Thousands of farmers who have been protesting on the outskirts of Delhi for over a year are likely to end their agitation at noon on Thursday, as their leaders have decided to accept the Centre’s revised proposal to resolve their pending demands if it is sent in an official format.
In a major overnight concession, the Central and State Governments have agreed to withdraw almost half a lakh cases filed against protesting farmers with immediate effect.
“Samyukt Kisan Morcha confirms [that it has] received a revised draft proposal from the Government of India and that a consensus has been arrived at within SKM, accepting the proposal,” said a statement by union leaders, issued after a day of hectic negotiations both with the Centre and among the different farmer factions. “Now, a formal communication signed on the Government’s letterhead is awaited. The SKM will meet again tomorrow [Thursday] at 12 noon, at Singhu border, to take a formal decision thereafter to lift the morchas.”
Speaking to journalists after the SKM’s meeting, leaders emphasised that they were still awaiting an official letter. “This is just a draft proposal on a piece of white paper. We will wait until we get an official signed communication, on the Government letterhead. Until then, there can be no decision to disband the agitation,” said Yudhvir Singh, general secretary of the Bharatiya Kisan Union faction under the leadership of Uttar Pradesh leader Rakesh Tikait. However, a number of leaders privately said the majority of their demands had been accepted, and they expected to head home after Thursday’s noon meeting.
The revised proposal, sent on Wednesday morning, includes two major changes to cater to the farmers’ objections to the initial draft proposal received on Tuesday.
The Centre has dropped all conditions regarding the withdrawal of cases filed against protesters and promised that cases filed in the Union Territories including Delhi will be withdrawn “with immediate effect”. The Governments of Uttar Pradesh, Uttarakhand, Himachal Pradesh, Madhya Pradesh and Haryana have also agreed to do so, and the Centre will appeal to other States to follow suit. In the initial proposal, cases were to be withdrawn only once the agitation was ended. Farmers estimate that 48,000 cases have been filed against them over the last year.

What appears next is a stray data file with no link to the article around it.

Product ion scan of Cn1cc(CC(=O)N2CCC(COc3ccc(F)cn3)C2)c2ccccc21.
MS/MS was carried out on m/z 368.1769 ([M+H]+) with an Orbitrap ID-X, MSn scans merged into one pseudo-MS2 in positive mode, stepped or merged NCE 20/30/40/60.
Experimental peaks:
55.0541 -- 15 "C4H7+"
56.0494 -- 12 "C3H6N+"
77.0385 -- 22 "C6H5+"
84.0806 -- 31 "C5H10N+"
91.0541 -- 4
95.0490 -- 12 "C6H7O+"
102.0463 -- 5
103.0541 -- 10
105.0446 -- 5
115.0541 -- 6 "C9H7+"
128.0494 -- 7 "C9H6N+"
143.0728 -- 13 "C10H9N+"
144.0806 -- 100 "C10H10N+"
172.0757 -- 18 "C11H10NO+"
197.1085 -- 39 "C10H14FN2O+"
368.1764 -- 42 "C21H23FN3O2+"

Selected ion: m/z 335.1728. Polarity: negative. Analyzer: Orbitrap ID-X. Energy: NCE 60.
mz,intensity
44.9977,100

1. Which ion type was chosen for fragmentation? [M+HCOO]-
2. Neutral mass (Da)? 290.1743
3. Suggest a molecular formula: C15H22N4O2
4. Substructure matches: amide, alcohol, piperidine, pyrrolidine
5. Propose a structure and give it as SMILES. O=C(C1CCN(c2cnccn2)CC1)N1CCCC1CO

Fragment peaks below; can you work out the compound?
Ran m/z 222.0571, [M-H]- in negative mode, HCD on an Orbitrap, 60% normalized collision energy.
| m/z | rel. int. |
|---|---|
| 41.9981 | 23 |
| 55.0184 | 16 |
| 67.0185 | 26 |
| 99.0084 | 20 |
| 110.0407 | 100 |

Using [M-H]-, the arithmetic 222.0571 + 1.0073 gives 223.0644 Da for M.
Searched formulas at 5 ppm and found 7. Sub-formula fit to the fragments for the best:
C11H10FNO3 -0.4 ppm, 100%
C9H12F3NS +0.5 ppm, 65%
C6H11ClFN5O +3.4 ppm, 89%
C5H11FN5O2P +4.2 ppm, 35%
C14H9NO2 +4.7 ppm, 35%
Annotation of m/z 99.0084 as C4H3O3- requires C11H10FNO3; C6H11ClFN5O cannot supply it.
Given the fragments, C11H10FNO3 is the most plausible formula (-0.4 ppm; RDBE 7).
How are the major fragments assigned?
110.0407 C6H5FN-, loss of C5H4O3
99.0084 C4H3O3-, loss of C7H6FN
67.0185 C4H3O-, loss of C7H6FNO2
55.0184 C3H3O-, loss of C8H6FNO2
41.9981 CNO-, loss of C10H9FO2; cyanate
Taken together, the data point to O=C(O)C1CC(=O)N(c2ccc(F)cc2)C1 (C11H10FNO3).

With regard to the committee announced by the Prime Minister, the revised proposal, seen by The Hindu , says it will have a specific “mandate on how to ensure that all farmers get minimum support prices”. It also assured that there will not be any reduction in the amount of crops that the Government is procuring at MSP rates. As in the initial proposal, the Centre clarified that the SKM leaders would be included among farmer representatives on the committee, but did not accede to the demand that other farm organisations should be excluded.
No changes were made to the proposal’s clauses regarding compensation for those who died during the protest, the draft Electricity Bill or the criminalisation of stubble burning. There was no mention at all of the farmers’ sixth demand for the dismissal of Minister of State for Home Ashish Mishra Teni for his alleged role in the Lakhimpur Kheri violence.
Among leaders from U.P. and Maharashtra, areas where existing MSP procurement is not as strong as in Punjab and Haryana, there is a sense of resignation that their concrete demand for an MSP law has been diluted into a mere committee to discuss the issue.
“The Punjab farmers may have achieved their major goals, but for the rest of the country, their problems are not yet over. It is very clear that we will have to launch a nationwide struggle for MSP, and also for loan waivers,” said All India Kisan Sabha president Ashok Dhawale, who was part of the SKM’s five-member negotiating team.
“The Punjab farmers will also have a stake in the MSP struggle, as we are fighting for the Swaminathan Commission formula [which involves an increase in MSP] to be adopted,” he added.
Even as this agitation winds to a largely successful end, leaders emphasised that the SKM itself must not be disbanded. “The farmers of the nation have united under this banner, and that unity is our strength. The SKM is a powerful force in the country right now, and must be expanded and strengthened,” said Abhimanyu Kohar, a leader of the Rashtriya Kisan Mahasangh. He said any decision on the SKM’s continuing role in campaigning for farmers’ interests in the upcoming U.P. and Uttarakhand elections would be taken at the leadership meeting on Wednesday.
Farmers under the SKM banner have camped out at Delhi’s borders since last November and held mass bandhs, blockades and rallies across the country, to pressure the Government into repealing the three farm laws, providing a legal guarantee on MSP, and other demands. Facing a hostile political calculus, the ruling BJP capitulated on the repeal of the three laws just before the agitation’s one year anniversary, with the PM apologising to farmers.
Over the two weeks since then, farmers have continued to jockey for their remaining demands to be granted. With the consensus around the Centre’s latest proposal, this phase of their agitation may now be over.